Most people are familiar with gorse and broom's explosive pods which scatter seeds a few metres at most. And they are aware of longer distance dispersal by machinery - seed carried in mud on bulldozer tracks, and in loads of gravel transported by trucks and by water in streams and rivers.
These spread mechanisms explain the arrival of many gorse and broom infestations, but certainly not all. They do not explain the many lone outliers and clumps frequently seen on slopes well away from tracks and waterways. When I started asking farmers how the seed for these had arrived in the first place, the commonest answer I got was birds. That was when I realised that our knowledge was incomplete, and where my ornithological background became useful, for I had neither observed nor read of New Zealand cases where birds had spread gorse and broom seed.
Carried for some time
As expected, seed numbers in the fleeces declined quite rapidly initially, and then more slowly over time. The average number per individual fleece after one, two, three and five weeks was 28, 24, 13 and 23 respectively. In addition to broom seed, seeds of silver wattle Acacia dealbata and tree lucerne Chamaecytisus palmensis were found in the fleeces. None of these had been seeded by hand, but both are present on our land.
This small hobby trial demonstrated to me that considerable quantities of broom seed can be produced by mature broom plants, and that the seed is capable of being carried by sheep for a number of weeks. Close inspection of fleeces revealed some seed to be well enmeshed in the wool, to the extent that it was likely to be carried for much more than five weeks. For convenience sake, the figure of 100 seeds was chosen for the seeding of individual sheep. However, it would be very possible for more seed to fall on to a sheep's back.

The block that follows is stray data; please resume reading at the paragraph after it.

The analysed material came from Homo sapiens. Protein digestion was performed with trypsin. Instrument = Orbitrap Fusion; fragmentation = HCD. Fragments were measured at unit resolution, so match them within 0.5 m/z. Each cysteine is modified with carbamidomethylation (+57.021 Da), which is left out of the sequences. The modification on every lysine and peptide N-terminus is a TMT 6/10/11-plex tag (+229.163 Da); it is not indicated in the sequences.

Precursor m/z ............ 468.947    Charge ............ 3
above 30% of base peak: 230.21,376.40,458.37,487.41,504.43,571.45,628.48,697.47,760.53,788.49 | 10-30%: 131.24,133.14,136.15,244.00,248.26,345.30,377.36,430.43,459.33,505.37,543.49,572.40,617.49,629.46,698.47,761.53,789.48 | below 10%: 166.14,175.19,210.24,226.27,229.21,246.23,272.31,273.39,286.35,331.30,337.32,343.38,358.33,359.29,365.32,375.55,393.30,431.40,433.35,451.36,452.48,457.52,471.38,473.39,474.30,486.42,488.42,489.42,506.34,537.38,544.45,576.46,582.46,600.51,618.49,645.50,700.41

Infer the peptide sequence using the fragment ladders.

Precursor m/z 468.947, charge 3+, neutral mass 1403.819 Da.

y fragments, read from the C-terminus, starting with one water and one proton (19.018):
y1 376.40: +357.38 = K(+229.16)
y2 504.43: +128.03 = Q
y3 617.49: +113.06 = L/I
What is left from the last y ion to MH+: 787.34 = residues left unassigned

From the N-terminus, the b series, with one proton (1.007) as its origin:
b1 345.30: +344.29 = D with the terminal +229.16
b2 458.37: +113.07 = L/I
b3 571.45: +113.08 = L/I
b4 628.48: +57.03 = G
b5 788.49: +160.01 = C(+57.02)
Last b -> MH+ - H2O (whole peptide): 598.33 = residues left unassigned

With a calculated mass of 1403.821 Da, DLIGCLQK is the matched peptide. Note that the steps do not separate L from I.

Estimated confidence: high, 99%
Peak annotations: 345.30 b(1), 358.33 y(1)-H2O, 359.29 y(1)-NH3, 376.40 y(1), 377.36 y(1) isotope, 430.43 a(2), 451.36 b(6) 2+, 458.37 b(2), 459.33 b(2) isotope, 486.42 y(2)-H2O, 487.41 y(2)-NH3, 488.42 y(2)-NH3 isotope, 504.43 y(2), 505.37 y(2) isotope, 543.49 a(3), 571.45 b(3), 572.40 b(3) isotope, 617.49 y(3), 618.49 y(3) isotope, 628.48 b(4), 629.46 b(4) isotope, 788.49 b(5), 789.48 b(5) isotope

The seed trays showed that there were three hot days when over 1,700 seeds per square metre were recorded. With the average sheep back covering an area of around 0.15 square metres, it would be possible for one sheep to have at least 250 seeds land on it in a single day. My conclusion is that it is very likely that sheep have been actively disseminating broom and gorse seed in New Zealand by the above means for a long time, and that in many areas such a dispersal process continues to this day.
Not just sheep
Sheep may be the major animal dispersing broom and gorse seed, but they are not the only one. Any animal can carry seed in mud attached to feet or their body, but the distances carried would tend to be small. Pigs are also likely seed vectors. Since 2000 I have inspected the guts and faeces of a few wild pigs and found broom seed in some. More study is needed to determine if pigs are a significant seed carrier. One farmer friend is adamant that possums can spread broom seed, as he has observed a greater incidence of seedlings alongside possum trails - but this is the only instance that I know which involves these animals.
I have also helped a student undertake a trial with quail, as a study in Kaingaroa in 1989 showed that these birds eat large quantities of broom seed during the autumn and winter. The student fed broom seed to captive quail and concluded that very little, if any, broom seed is likely to pass intact through wild quail, and that "quail are a theoretically possible, but very unimportant disperser, of broom seed in New Zealand". As far as I can see, one thing is for sure. They and any other bird or animal, are unlikely to be as important as sheep.
The solution to stopping the spread of broom and gorse seed by sheep is to be aware of broom and gorse seeding relative to sheep movement. Between December and March sheep should not be shifted from areas where these species are seeding to uninfested paddocks unless the sheep are shorn first.